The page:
Part of a mixed-use scheme on a former industrial site, the three buildings are seven, 11 and 24 storeys in height, offering 177 units with commercial space on the lower floors.
However, the Mayor’s office has criticised the orientation of the three buildings, as well as the lack of infrastructure that it feels would be necessary to accommodate the size of the development.
The decision will mean Stock Woolstencroft will have to go back to the drawing board, and it will only be a matter of time until the firm adds to its other seven schemes in the Stratford area.
The firm confirmed it is reworking the scheme after the withdrawal of the planning application.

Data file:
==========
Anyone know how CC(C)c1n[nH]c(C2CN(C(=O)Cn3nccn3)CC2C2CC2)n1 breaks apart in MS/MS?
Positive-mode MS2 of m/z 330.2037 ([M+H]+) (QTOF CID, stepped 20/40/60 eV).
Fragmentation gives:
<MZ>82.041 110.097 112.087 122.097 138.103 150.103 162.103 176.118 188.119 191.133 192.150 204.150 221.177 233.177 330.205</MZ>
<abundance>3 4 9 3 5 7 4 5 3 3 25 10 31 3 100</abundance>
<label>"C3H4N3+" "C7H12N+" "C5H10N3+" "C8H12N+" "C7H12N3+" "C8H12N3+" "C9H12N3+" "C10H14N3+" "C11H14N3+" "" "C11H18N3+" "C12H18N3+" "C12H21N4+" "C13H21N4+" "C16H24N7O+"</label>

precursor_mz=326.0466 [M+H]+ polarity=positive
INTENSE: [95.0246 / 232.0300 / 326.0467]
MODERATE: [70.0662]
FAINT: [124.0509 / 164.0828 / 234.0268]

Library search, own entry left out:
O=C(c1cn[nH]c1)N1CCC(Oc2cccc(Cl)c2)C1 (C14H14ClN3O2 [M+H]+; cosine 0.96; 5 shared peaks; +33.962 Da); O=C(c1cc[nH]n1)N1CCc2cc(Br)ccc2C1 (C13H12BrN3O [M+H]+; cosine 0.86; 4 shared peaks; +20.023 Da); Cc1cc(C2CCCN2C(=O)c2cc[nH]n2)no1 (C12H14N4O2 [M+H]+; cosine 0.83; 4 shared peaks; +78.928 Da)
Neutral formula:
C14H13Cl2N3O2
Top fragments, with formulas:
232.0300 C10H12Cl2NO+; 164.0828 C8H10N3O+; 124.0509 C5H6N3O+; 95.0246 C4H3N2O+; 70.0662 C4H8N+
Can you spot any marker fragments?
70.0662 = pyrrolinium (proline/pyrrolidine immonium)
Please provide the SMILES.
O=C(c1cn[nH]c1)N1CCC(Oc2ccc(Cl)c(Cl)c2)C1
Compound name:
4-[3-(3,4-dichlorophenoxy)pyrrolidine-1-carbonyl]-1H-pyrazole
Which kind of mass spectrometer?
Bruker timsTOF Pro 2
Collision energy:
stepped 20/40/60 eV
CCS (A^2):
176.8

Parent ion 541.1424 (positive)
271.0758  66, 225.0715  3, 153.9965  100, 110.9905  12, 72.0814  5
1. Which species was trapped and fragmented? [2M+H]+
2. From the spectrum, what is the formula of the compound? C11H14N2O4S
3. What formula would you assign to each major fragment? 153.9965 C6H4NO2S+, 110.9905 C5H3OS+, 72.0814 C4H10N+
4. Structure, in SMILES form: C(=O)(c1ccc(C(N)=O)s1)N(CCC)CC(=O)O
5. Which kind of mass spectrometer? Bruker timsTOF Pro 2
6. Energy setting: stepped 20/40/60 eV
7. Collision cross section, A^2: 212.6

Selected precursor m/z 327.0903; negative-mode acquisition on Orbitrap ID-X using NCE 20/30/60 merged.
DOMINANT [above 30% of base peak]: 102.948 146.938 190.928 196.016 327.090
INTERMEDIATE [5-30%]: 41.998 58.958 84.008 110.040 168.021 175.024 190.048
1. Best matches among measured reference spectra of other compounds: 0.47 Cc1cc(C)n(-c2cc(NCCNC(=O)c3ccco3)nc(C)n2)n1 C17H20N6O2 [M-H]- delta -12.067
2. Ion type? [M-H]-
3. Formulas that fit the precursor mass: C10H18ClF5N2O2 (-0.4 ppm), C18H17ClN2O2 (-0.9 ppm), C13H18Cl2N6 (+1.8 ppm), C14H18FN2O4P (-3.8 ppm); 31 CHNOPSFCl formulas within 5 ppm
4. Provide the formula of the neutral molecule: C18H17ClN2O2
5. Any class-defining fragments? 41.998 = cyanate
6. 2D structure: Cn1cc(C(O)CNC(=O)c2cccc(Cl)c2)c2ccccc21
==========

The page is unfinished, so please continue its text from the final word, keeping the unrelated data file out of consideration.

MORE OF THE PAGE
Stock Woolstencroft partner Gavin Redfern said: 'The Greater London Authority (GLA) has questioned our approach to some of the constraints of this site, for example, the use of north-facing windows to avoid the south-facing aspect, which unfortunately overlooks a busy flyover in this instance.
'This interaction with the GLA is a usual and important part of the design development process, and we are confident that by the time we reach Stage 2 we will have resolved all issues and have the full support of the GLA and Design for London (DfL), as we have for our other schemes in this area.'
Earlier this year, the practice secured planning for its 150 High Street, Stratford (pictured), a 43-storey tower a stone’s throw from this latest project.
Stock Woolstencroft criticised CABE over the handling of the 150 High Street scheme, claiming the watchdog based its assessment on nothing more than a two-hour interview.